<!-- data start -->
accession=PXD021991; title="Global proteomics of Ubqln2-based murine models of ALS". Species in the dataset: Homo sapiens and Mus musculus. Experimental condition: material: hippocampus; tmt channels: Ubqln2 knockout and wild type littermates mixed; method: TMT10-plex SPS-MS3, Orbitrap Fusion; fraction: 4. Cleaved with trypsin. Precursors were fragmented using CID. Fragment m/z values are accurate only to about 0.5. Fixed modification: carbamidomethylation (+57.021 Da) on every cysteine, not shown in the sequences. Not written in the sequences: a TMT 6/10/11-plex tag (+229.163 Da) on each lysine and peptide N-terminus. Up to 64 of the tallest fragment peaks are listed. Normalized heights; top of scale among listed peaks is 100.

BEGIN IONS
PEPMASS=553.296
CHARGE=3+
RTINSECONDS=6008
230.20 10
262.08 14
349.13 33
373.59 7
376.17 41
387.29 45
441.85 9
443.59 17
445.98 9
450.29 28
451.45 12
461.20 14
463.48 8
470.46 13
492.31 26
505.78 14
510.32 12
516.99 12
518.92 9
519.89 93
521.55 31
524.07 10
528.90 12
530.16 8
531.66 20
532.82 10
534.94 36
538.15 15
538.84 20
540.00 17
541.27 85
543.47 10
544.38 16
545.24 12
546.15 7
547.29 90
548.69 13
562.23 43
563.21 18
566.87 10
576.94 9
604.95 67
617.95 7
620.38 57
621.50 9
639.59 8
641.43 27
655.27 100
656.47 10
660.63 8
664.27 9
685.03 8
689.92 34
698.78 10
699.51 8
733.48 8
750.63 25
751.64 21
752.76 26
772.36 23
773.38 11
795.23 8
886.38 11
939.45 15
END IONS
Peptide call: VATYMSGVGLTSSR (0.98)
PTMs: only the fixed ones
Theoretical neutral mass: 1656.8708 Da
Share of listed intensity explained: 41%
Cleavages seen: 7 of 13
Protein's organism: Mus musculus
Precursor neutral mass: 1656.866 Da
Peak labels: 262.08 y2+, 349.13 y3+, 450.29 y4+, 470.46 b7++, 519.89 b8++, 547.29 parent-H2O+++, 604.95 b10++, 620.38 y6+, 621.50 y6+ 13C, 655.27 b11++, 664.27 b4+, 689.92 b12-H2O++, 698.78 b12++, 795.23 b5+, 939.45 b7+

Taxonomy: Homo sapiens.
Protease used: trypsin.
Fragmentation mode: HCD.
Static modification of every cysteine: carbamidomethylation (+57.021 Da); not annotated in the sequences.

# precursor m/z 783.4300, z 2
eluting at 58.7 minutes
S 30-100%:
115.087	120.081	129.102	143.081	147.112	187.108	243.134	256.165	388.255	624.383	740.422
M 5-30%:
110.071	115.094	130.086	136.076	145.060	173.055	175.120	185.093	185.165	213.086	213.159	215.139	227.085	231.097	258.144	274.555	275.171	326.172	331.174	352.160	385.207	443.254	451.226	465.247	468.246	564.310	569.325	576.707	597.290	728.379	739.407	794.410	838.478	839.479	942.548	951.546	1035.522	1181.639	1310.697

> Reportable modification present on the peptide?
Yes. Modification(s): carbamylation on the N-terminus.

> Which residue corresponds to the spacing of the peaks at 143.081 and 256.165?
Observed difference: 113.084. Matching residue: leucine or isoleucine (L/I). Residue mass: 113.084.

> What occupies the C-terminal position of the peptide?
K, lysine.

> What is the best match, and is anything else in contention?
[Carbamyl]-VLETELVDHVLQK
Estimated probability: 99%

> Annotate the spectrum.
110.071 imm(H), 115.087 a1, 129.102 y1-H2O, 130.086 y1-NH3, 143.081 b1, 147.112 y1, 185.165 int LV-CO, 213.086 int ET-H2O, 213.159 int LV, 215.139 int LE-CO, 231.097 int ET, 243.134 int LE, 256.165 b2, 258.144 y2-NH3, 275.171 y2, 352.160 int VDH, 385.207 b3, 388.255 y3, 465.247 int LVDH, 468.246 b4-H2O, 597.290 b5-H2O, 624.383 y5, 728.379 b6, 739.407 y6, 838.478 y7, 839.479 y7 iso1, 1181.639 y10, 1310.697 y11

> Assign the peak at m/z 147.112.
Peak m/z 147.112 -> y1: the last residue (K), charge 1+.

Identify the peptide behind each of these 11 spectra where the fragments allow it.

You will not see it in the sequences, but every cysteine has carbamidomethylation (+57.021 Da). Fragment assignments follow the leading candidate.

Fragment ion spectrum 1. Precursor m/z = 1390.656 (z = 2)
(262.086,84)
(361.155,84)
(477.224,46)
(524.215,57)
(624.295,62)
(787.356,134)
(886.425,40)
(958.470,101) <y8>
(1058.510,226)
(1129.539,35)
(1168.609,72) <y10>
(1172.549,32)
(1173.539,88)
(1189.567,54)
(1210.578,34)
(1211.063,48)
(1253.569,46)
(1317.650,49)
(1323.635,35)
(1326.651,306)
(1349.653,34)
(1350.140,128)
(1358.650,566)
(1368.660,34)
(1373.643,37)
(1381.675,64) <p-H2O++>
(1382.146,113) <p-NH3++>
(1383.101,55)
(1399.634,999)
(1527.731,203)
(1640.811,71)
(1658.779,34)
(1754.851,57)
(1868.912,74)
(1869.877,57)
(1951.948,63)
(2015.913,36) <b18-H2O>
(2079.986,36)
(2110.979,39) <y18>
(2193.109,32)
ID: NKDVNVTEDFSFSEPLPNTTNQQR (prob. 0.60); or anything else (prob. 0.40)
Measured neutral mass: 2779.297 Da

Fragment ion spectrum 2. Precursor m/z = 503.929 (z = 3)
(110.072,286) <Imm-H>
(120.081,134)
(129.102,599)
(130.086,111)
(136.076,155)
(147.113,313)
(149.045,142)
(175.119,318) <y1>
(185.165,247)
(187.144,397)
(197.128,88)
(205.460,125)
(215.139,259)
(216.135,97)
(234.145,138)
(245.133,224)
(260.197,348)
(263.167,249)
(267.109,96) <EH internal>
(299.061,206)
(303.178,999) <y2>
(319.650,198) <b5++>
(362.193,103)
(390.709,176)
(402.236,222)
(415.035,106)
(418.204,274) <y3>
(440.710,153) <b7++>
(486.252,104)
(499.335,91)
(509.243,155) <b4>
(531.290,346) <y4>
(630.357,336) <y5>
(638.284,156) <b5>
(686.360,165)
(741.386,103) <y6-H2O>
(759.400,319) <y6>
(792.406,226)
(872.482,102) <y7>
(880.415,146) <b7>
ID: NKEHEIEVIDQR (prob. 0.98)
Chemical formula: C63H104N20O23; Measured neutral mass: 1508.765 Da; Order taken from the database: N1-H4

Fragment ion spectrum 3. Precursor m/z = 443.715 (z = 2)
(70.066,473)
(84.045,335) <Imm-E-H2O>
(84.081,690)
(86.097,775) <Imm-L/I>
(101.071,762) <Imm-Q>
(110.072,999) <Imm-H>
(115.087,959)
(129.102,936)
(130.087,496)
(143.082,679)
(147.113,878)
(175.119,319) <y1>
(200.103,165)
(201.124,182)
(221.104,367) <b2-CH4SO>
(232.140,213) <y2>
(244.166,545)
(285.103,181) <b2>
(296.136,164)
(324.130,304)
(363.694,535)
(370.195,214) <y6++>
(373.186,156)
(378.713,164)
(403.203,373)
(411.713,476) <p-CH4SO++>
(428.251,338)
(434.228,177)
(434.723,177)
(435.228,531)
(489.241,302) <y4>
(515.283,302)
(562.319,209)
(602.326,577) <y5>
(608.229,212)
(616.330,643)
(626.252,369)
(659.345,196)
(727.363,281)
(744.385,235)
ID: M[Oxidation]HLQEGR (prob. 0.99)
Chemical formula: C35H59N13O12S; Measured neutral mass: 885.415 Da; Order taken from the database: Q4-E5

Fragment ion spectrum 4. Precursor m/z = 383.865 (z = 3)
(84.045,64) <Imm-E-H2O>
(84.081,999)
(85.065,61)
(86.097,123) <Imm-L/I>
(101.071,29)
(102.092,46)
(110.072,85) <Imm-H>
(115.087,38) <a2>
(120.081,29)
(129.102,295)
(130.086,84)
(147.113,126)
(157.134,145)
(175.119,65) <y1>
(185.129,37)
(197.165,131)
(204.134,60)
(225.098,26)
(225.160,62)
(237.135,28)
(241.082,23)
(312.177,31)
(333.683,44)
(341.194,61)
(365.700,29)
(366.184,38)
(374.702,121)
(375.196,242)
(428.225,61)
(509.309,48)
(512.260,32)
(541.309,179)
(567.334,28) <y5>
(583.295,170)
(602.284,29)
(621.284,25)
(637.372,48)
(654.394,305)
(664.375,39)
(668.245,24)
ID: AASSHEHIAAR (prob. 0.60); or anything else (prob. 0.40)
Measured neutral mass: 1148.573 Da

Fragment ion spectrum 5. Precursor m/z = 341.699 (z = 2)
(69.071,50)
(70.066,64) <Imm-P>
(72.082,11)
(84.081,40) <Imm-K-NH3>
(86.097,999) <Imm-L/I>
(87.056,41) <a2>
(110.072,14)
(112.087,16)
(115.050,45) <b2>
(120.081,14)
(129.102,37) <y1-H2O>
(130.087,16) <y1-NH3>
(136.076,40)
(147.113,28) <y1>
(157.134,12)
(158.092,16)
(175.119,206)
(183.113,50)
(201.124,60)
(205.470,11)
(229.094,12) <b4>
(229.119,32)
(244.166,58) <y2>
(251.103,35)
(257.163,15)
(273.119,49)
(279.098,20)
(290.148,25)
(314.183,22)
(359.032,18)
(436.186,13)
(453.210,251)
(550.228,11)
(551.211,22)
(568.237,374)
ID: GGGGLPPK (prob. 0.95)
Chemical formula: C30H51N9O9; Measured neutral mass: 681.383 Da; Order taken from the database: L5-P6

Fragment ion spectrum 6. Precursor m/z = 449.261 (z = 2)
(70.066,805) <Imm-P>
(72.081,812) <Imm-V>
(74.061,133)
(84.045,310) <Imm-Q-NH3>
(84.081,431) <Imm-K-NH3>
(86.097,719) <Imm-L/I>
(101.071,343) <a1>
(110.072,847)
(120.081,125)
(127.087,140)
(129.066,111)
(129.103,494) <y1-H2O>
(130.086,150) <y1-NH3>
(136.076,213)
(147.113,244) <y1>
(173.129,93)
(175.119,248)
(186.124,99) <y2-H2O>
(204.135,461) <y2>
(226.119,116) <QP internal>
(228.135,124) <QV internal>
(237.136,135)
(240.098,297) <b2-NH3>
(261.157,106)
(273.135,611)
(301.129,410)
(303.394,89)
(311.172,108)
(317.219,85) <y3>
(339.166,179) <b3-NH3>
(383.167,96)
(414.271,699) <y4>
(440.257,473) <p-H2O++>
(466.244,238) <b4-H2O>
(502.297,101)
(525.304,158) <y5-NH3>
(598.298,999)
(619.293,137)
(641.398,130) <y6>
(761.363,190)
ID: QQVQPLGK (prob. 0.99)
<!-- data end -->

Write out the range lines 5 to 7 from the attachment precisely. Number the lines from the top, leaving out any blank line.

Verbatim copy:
RTINSECONDS=6008
230.20 10
262.08 14